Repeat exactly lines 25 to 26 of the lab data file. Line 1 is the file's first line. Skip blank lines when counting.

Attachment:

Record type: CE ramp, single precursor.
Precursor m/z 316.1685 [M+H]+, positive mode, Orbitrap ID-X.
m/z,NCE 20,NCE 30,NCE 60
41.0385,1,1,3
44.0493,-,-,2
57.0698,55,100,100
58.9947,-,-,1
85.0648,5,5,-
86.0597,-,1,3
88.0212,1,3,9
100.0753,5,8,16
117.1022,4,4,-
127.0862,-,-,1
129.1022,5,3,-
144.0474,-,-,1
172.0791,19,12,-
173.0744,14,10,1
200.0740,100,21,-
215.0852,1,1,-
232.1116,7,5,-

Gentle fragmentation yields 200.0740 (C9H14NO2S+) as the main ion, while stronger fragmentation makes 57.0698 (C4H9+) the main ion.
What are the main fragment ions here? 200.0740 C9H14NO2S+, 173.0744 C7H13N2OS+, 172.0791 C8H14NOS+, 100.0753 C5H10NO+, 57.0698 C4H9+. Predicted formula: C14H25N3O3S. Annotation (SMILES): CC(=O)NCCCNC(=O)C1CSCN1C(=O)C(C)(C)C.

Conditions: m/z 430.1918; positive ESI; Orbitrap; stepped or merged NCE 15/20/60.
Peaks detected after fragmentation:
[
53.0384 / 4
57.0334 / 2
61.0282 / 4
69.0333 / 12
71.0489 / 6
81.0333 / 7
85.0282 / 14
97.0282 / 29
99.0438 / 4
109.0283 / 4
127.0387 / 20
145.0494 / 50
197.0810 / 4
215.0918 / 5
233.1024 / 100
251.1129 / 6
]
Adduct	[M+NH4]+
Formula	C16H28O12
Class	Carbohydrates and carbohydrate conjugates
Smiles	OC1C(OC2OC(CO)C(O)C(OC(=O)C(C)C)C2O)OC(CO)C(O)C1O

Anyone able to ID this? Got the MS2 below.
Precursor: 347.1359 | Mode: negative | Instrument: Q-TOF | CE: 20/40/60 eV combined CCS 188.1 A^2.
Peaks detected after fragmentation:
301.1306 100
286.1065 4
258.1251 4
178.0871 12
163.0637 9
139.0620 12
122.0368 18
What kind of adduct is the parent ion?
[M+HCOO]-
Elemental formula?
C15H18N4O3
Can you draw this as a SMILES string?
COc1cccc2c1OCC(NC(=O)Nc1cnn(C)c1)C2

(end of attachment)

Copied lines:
[
53.0384 / 4